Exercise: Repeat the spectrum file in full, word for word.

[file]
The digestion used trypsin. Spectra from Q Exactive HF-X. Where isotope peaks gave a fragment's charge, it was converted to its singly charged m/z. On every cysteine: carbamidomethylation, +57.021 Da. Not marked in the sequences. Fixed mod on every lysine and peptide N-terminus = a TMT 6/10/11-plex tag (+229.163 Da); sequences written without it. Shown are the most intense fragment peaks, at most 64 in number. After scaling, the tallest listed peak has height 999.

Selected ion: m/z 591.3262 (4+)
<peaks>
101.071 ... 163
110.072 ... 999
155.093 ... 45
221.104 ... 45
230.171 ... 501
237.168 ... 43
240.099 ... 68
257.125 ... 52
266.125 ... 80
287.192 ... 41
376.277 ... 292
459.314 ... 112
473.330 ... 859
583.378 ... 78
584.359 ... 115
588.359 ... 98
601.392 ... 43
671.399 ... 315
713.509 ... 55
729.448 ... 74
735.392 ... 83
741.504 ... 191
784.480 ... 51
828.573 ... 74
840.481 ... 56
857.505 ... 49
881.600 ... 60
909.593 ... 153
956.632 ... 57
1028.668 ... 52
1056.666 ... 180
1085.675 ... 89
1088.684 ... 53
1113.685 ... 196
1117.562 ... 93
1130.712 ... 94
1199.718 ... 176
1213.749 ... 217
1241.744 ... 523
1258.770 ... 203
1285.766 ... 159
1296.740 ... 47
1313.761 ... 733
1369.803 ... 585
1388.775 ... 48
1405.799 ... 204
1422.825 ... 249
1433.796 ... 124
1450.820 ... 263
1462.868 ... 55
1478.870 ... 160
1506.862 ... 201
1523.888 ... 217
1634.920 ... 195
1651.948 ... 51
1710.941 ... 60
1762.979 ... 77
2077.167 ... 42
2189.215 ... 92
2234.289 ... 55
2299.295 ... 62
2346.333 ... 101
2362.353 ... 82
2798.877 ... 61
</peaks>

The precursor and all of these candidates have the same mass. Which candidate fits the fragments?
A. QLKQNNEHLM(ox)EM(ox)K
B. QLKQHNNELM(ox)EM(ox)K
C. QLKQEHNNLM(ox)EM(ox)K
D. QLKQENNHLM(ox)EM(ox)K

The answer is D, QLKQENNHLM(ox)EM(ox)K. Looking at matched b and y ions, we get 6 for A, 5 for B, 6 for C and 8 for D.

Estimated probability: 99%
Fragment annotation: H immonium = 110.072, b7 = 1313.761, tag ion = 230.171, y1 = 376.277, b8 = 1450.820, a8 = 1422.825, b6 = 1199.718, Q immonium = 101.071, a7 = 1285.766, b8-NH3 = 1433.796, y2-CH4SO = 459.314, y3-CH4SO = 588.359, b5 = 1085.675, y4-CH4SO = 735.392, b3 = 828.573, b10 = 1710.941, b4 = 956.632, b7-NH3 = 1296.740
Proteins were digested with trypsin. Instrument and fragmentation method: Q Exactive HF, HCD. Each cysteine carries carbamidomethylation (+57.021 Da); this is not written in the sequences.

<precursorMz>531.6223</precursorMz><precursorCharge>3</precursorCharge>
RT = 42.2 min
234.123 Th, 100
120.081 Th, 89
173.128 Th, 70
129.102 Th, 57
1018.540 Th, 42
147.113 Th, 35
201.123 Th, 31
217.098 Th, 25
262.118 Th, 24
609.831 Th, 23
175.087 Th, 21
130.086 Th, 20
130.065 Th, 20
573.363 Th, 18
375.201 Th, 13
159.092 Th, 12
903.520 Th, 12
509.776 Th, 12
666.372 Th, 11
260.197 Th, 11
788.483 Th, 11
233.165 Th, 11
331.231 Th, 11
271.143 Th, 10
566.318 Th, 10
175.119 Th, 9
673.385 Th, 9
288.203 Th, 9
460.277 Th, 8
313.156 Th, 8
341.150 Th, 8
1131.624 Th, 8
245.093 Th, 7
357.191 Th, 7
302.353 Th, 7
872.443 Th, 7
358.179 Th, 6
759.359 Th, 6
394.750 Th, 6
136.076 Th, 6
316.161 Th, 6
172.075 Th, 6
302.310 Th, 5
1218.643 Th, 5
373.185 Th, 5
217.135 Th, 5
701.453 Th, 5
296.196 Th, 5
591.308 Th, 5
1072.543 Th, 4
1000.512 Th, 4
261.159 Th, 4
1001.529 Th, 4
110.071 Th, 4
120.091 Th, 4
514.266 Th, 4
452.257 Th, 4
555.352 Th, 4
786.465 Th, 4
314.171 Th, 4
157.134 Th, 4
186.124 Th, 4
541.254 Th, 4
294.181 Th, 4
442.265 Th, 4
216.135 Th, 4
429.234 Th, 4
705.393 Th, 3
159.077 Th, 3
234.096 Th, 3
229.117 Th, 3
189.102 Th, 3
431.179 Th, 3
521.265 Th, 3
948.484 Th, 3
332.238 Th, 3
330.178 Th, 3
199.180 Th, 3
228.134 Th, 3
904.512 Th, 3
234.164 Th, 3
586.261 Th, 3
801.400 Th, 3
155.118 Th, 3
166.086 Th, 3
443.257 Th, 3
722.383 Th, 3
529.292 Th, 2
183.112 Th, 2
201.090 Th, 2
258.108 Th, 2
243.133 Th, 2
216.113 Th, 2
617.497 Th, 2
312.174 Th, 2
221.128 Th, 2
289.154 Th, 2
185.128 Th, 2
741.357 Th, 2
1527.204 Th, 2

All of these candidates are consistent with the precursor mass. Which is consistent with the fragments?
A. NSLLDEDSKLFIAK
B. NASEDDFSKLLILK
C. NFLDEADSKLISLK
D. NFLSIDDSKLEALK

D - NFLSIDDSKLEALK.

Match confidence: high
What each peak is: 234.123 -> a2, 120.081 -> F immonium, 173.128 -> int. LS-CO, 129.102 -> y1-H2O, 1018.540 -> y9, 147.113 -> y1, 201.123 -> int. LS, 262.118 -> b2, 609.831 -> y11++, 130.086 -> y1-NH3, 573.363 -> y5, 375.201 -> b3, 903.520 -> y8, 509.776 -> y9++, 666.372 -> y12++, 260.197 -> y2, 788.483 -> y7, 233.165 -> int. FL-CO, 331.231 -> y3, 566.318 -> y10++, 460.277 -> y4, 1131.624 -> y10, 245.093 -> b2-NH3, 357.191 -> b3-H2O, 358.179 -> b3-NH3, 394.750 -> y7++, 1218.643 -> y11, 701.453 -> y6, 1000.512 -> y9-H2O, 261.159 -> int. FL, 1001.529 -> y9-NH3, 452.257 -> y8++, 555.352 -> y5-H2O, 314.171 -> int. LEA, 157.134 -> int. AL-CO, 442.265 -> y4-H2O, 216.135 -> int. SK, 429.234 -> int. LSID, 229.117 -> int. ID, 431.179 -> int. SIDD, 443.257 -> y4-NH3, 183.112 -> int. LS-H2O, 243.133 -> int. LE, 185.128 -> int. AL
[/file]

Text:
The digestion used trypsin. Spectra from Q Exactive HF-X. Where isotope peaks gave a fragment's charge, it was converted to its singly charged m/z. On every cysteine: carbamidomethylation, +57.021 Da. Not marked in the sequences. Fixed mod on every lysine and peptide N-terminus = a TMT 6/10/11-plex tag (+229.163 Da); sequences written without it. Shown are the most intense fragment peaks, at most 64 in number. After scaling, the tallest listed peak has height 999.

Selected ion: m/z 591.3262 (4+)
<peaks>
101.071 ... 163
110.072 ... 999
155.093 ... 45
221.104 ... 45
230.171 ... 501
237.168 ... 43
240.099 ... 68
257.125 ... 52
266.125 ... 80
287.192 ... 41
376.277 ... 292
459.314 ... 112
473.330 ... 859
583.378 ... 78
584.359 ... 115
588.359 ... 98
601.392 ... 43
671.399 ... 315
713.509 ... 55
729.448 ... 74
735.392 ... 83
741.504 ... 191
784.480 ... 51
828.573 ... 74
840.481 ... 56
857.505 ... 49
881.600 ... 60
909.593 ... 153
956.632 ... 57
1028.668 ... 52
1056.666 ... 180
1085.675 ... 89
1088.684 ... 53
1113.685 ... 196
1117.562 ... 93
1130.712 ... 94
1199.718 ... 176
1213.749 ... 217
1241.744 ... 523
1258.770 ... 203
1285.766 ... 159
1296.740 ... 47
1313.761 ... 733
1369.803 ... 585
1388.775 ... 48
1405.799 ... 204
1422.825 ... 249
1433.796 ... 124
1450.820 ... 263
1462.868 ... 55
1478.870 ... 160
1506.862 ... 201
1523.888 ... 217
1634.920 ... 195
1651.948 ... 51
1710.941 ... 60
1762.979 ... 77
2077.167 ... 42
2189.215 ... 92
2234.289 ... 55
2299.295 ... 62
2346.333 ... 101
2362.353 ... 82
2798.877 ... 61
</peaks>

The precursor and all of these candidates have the same mass. Which candidate fits the fragments?
A. QLKQNNEHLM(ox)EM(ox)K
B. QLKQHNNELM(ox)EM(ox)K
C. QLKQEHNNLM(ox)EM(ox)K
D. QLKQENNHLM(ox)EM(ox)K

The answer is D, QLKQENNHLM(ox)EM(ox)K. Looking at matched b and y ions, we get 6 for A, 5 for B, 6 for C and 8 for D.

Estimated probability: 99%
Fragment annotation: H immonium = 110.072, b7 = 1313.761, tag ion = 230.171, y1 = 376.277, b8 = 1450.820, a8 = 1422.825, b6 = 1199.718, Q immonium = 101.071, a7 = 1285.766, b8-NH3 = 1433.796, y2-CH4SO = 459.314, y3-CH4SO = 588.359, b5 = 1085.675, y4-CH4SO = 735.392, b3 = 828.573, b10 = 1710.941, b4 = 956.632, b7-NH3 = 1296.740
Proteins were digested with trypsin. Instrument and fragmentation method: Q Exactive HF, HCD. Each cysteine carries carbamidomethylation (+57.021 Da); this is not written in the sequences.

<precursorMz>531.6223</precursorMz><precursorCharge>3</precursorCharge>
RT = 42.2 min
234.123 Th, 100
120.081 Th, 89
173.128 Th, 70
129.102 Th, 57
1018.540 Th, 42
147.113 Th, 35
201.123 Th, 31
217.098 Th, 25
262.118 Th, 24
609.831 Th, 23
175.087 Th, 21
130.086 Th, 20
130.065 Th, 20
573.363 Th, 18
375.201 Th, 13
159.092 Th, 12
903.520 Th, 12
509.776 Th, 12
666.372 Th, 11
260.197 Th, 11
788.483 Th, 11
233.165 Th, 11
331.231 Th, 11
271.143 Th, 10
566.318 Th, 10
175.119 Th, 9
673.385 Th, 9
288.203 Th, 9
460.277 Th, 8
313.156 Th, 8
341.150 Th, 8
1131.624 Th, 8
245.093 Th, 7
357.191 Th, 7
302.353 Th, 7
872.443 Th, 7
358.179 Th, 6
759.359 Th, 6
394.750 Th, 6
136.076 Th, 6
316.161 Th, 6
172.075 Th, 6
302.310 Th, 5
1218.643 Th, 5
373.185 Th, 5
217.135 Th, 5
701.453 Th, 5
296.196 Th, 5
591.308 Th, 5
1072.543 Th, 4
1000.512 Th, 4
261.159 Th, 4
1001.529 Th, 4
110.071 Th, 4
120.091 Th, 4
514.266 Th, 4
452.257 Th, 4
555.352 Th, 4
786.465 Th, 4
314.171 Th, 4
157.134 Th, 4
186.124 Th, 4
541.254 Th, 4
294.181 Th, 4
442.265 Th, 4
216.135 Th, 4
429.234 Th, 4
705.393 Th, 3
159.077 Th, 3
234.096 Th, 3
229.117 Th, 3
189.102 Th, 3
431.179 Th, 3
521.265 Th, 3
948.484 Th, 3
332.238 Th, 3
330.178 Th, 3
199.180 Th, 3
228.134 Th, 3
904.512 Th, 3
234.164 Th, 3
586.261 Th, 3
801.400 Th, 3
155.118 Th, 3
166.086 Th, 3
443.257 Th, 3
722.383 Th, 3
529.292 Th, 2
183.112 Th, 2
201.090 Th, 2
258.108 Th, 2
243.133 Th, 2
216.113 Th, 2
617.497 Th, 2
312.174 Th, 2
221.128 Th, 2
289.154 Th, 2
185.128 Th, 2
741.357 Th, 2
1527.204 Th, 2

All of these candidates are consistent with the precursor mass. Which is consistent with the fragments?
A. NSLLDEDSKLFIAK
B. NASEDDFSKLLILK
C. NFLDEADSKLISLK
D. NFLSIDDSKLEALK

D - NFLSIDDSKLEALK.

Match confidence: high
What each peak is: 234.123 -> a2, 120.081 -> F immonium, 173.128 -> int. LS-CO, 129.102 -> y1-H2O, 1018.540 -> y9, 147.113 -> y1, 201.123 -> int. LS, 262.118 -> b2, 609.831 -> y11++, 130.086 -> y1-NH3, 573.363 -> y5, 375.201 -> b3, 903.520 -> y8, 509.776 -> y9++, 666.372 -> y12++, 260.197 -> y2, 788.483 -> y7, 233.165 -> int. FL-CO, 331.231 -> y3, 566.318 -> y10++, 460.277 -> y4, 1131.624 -> y10, 245.093 -> b2-NH3, 357.191 -> b3-H2O, 358.179 -> b3-NH3, 394.750 -> y7++, 1218.643 -> y11, 701.453 -> y6, 1000.512 -> y9-H2O, 261.159 -> int. FL, 1001.529 -> y9-NH3, 452.257 -> y8++, 555.352 -> y5-H2O, 314.171 -> int. LEA, 157.134 -> int. AL-CO, 442.265 -> y4-H2O, 216.135 -> int. SK, 429.234 -> int. LSID, 229.117 -> int. ID, 431.179 -> int. SIDD, 443.257 -> y4-NH3, 183.112 -> int. LS-H2O, 243.133 -> int. LE, 185.128 -> int. AL